Cisco Talos published a report on a new malicious cyber campaign ‘Sea Turtle’ that affected 40 different organizations in the countries of the Middle East and North Africa region. Target entities included ministries of foreign affairs, military organisations, intelligence agencies and major energy organisations. Researches describe ‘Sea Turtle’ as a state-directed espionage campaign active since early 2017 to obtain persistent access to sensitive networks and systems, though Cisco Talos didn’t attribute it to any state.
The campaign used a sophisticated Domain Name System (DNS) manipulation thus exploiting third-party entities to reach the targets: telecommunications organisations, ISPs, IT firms, registrars and registries.
Threat actors behind the campaign compromised entities by manipulating and falsifying DNS records at various levels in the domain name space. Researchers believed that their intentions were to steal credentials and gain access to networks and systems of interest.
Cisco Talos considers the ‘Sea Turtle’ campaign worrisome in its realistic potential to undermine users’ trust in the Internet as such.


After the final reading of the bill the State Duma (lower chamber of the Russian Parliament) adopted the law containing a set of amendments to the law on Communications and the law on Information and security. These amendments aimed to  protect the stability of the Internet in Russia in the event of a threat to its normal operation from abroad, including external Internet shutdown by adversaries.
This new law provides that Roskomnadzor (communications supervising body) will create a Center for monitoring and control of public networks in Russia that will coordinate the work of telecom operators and direct them in emergency cases.  Also, Internet traffic in Russia should be directed through a list of internet exchange points approved by Ministry of Communications in coordination with FSB.
Additionally, telecom operators are required to install special technical equipment that will filter Internet traffic for illegal content, as well as protect Runet from other threats. The Government will define technical requirements and the process of installation of such equipment later.
Finally, the law provides the creation of the national domain name system and the use of national cryptographic protection of information on the Internet for the government entities.
The law has to be approved shortly in the upper chamber - Federation Council, and signed by the president. Afterwards it comes into force on 1 November 2019.


The Kaspersky Global Research and Analysis Team published technical details of a sophisticated advanced persistent threat (APT) framework called TajMahal that cannot be attributed to any previously known APT group. Kaspersky claims that this APT has existed for at least five years according to the framework timestamps, and the only detected victim so far is a diplomatic entity from a country in Central Asia.
The spying framework consists of two major parts named ‘Tokyo’ and ‘Yokohama’, and the entire APT toolkit contains up to 80 malicious modules. TajMahal can steal documents that are sent to printer queues; take screenshots and record audio of voice over IP calls; steal files previously seen on removable drives once they are available again. The APT framework also has backdoors, keyloggers, and its own file indexer for the victim’s machine.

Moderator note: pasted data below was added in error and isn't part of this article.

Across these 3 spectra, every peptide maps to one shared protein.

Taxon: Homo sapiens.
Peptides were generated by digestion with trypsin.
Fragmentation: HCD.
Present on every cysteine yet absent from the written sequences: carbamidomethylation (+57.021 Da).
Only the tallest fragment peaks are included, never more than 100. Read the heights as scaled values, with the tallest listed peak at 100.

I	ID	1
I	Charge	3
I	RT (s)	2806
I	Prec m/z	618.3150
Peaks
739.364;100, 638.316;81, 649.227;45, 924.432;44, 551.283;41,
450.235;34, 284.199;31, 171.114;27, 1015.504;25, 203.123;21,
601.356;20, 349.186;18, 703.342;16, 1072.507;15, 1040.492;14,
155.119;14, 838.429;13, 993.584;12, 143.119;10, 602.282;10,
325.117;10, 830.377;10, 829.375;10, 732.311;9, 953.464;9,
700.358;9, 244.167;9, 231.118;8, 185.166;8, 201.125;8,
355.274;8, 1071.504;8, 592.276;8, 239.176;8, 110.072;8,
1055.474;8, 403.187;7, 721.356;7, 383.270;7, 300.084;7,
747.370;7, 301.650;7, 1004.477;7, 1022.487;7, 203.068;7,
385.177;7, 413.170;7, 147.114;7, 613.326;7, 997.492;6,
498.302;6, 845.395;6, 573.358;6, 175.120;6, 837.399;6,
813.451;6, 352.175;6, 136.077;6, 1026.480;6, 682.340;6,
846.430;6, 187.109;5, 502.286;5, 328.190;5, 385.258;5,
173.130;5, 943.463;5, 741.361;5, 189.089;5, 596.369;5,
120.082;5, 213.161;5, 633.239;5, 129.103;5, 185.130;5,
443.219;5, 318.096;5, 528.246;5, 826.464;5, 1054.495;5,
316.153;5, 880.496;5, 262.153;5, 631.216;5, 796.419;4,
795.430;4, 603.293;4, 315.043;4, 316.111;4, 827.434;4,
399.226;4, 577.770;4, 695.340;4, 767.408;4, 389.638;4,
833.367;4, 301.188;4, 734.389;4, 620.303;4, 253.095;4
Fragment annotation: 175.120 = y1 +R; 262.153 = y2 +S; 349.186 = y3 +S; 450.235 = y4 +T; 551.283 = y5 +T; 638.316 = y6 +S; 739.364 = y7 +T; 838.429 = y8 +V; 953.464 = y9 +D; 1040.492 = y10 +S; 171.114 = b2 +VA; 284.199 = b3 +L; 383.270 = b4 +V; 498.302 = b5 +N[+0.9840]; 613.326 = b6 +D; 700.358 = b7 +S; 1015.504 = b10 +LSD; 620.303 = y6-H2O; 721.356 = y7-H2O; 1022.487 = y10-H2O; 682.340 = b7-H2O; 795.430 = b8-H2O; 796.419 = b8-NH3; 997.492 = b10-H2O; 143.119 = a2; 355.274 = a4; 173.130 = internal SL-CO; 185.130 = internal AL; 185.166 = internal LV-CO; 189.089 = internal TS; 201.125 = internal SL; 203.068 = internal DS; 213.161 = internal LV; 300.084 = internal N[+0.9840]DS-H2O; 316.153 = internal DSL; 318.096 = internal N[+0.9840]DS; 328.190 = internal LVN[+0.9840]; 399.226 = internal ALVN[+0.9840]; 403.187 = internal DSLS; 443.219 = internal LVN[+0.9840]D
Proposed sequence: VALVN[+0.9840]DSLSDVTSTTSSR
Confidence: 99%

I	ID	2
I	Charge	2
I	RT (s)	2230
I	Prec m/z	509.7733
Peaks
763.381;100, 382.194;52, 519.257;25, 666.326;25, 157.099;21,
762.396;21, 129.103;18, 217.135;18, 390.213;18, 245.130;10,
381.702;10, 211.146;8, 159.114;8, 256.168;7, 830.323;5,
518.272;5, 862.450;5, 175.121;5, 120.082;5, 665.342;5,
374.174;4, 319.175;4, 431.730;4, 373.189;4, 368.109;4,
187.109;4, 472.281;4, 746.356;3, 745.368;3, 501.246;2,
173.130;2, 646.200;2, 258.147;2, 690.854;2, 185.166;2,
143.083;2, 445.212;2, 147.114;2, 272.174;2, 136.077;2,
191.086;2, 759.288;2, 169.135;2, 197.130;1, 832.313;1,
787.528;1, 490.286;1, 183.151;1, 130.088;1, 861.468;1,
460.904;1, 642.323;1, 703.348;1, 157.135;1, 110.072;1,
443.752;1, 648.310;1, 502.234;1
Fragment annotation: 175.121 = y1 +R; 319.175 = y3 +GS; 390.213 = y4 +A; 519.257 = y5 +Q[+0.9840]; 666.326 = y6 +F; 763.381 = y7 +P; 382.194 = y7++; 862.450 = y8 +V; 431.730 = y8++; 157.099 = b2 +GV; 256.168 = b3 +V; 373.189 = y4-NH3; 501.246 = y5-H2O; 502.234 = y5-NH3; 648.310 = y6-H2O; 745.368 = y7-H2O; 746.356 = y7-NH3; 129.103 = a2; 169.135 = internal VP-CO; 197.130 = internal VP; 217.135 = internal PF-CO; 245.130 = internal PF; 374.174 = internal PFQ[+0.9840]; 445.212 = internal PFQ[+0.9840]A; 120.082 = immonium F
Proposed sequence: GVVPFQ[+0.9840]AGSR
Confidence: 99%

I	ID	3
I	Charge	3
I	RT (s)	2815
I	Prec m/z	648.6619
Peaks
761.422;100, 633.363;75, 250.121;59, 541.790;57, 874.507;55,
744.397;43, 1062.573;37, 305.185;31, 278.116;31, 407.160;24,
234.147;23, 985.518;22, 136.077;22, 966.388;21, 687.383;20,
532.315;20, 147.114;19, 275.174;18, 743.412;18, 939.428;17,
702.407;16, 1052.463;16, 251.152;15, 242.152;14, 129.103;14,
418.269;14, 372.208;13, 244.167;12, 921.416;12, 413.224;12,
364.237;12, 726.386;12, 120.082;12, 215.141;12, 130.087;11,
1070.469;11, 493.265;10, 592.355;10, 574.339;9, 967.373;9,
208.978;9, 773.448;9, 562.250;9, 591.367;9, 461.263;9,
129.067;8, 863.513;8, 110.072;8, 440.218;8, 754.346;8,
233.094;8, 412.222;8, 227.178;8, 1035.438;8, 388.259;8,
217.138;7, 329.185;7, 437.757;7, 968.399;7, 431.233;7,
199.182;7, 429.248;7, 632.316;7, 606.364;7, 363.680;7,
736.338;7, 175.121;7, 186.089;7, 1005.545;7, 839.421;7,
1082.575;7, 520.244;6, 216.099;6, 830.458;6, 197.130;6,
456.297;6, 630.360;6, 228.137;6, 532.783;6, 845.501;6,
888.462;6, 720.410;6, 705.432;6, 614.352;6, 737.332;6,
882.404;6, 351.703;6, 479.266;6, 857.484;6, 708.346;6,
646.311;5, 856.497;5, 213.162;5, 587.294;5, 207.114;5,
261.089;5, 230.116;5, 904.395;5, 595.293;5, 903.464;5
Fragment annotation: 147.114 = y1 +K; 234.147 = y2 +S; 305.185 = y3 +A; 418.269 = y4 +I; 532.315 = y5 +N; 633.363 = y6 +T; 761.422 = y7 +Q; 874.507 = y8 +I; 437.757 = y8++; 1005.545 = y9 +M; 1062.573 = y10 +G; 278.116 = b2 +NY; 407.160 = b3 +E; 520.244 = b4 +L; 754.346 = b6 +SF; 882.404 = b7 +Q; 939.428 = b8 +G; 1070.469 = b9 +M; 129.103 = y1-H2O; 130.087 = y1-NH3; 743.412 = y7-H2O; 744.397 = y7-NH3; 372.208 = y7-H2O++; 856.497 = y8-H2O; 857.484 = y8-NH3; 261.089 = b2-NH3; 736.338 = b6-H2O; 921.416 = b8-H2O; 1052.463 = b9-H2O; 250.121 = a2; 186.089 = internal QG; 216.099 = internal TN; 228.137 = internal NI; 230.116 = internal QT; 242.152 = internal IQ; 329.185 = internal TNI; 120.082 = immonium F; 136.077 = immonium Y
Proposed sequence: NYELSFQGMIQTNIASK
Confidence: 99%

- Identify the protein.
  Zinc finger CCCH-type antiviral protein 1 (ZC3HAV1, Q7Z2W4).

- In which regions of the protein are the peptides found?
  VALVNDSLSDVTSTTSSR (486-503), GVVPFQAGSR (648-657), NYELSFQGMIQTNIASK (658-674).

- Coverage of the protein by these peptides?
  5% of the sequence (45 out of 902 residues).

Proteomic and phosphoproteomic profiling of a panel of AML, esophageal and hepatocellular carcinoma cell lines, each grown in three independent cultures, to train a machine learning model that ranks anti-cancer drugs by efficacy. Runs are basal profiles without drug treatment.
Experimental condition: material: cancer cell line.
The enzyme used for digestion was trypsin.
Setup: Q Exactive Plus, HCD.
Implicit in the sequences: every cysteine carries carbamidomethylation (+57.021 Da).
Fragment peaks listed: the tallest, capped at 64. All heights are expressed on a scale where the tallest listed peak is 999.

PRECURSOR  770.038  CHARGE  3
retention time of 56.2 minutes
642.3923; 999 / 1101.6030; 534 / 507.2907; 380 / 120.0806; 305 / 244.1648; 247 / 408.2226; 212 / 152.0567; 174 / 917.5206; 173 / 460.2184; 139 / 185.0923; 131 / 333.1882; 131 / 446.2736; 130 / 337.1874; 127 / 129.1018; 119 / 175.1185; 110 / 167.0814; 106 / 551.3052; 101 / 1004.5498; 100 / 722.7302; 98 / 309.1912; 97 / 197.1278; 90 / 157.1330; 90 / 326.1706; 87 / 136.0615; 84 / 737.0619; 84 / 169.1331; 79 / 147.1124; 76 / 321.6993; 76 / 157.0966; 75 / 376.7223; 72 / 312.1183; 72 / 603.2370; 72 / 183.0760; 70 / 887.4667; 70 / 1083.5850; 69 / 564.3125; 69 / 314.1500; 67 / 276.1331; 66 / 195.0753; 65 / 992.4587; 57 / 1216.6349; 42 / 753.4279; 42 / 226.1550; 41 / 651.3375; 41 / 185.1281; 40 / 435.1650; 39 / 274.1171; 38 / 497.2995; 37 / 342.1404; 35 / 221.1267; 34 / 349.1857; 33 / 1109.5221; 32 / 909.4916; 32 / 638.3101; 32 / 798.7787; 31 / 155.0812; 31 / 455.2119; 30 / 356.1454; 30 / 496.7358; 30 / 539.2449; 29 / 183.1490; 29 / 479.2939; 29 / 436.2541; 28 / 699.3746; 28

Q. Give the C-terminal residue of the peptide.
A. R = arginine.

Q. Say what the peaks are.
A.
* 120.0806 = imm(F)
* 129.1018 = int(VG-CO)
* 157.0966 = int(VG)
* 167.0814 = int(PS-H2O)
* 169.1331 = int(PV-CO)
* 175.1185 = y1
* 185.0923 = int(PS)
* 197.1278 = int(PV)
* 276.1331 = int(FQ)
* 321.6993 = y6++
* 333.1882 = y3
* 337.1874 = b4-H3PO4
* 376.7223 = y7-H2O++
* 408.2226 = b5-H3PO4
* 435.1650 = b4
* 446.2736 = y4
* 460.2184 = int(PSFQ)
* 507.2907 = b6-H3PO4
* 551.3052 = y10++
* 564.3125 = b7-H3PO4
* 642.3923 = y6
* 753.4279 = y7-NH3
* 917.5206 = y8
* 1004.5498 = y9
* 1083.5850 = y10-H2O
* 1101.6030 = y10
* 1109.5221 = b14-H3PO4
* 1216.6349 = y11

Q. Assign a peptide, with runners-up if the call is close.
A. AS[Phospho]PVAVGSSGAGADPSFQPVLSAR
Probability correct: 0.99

Kaspersky believes that there are many more victims to be discovered in future due to the sophisticated design of TajMahal APT.


US civil society organisation, the Electronic Privacy Information Center (EPIC), issued a letter to the US Congress Subcommittee on Consumer Protection and Commerce, addressing the topic of consumer safety when using Internet of things (IoT) devices. The letter details the privacy and security concerns associated with IoT devices and urges the subcommittee to consider adopting the IoT code of practice which was issued in the UK October 2018. The letter was sent to the subcommittee in advance of a scheduled hearing in the matter of dangerous products.

A group of 12 UK research institutions have launched the PETRAS 2 - National Centre of Excellence for IoT Systems Cybersecurity. The centre aims to advance a comprehensive and systematic research on Internet of things (IoT), artificial intelligence (AI), and machine learning. The creation of the centre is the second phase of the UK PETRAS (privacy, ethics, trust, reliability, acceptability, and security) programme which deals with the opportunities, challenges, and threats of digital technology. The centre is funded by the UK Research and Innovation, through the Engineering and Physical Sciences Research Council (EPSRC) as part of the Securing Digital Technologies at the Periphery (SDTaP) programme.

The Madras high court in India, has summoned Department of Telecom (DOT) and Internet Service Providers Association of India (ISPAI) by 8 April,  for failing to respond to a case related to regulating internet use and access of children. The court also mentioned that governments and ISPs have a crucial role to protect children online and raise awareness about parental control software.The petition filed by Mr S Vijayakumar calls for ISPs to set up an ISP level filter  “parental window” for protecting children online.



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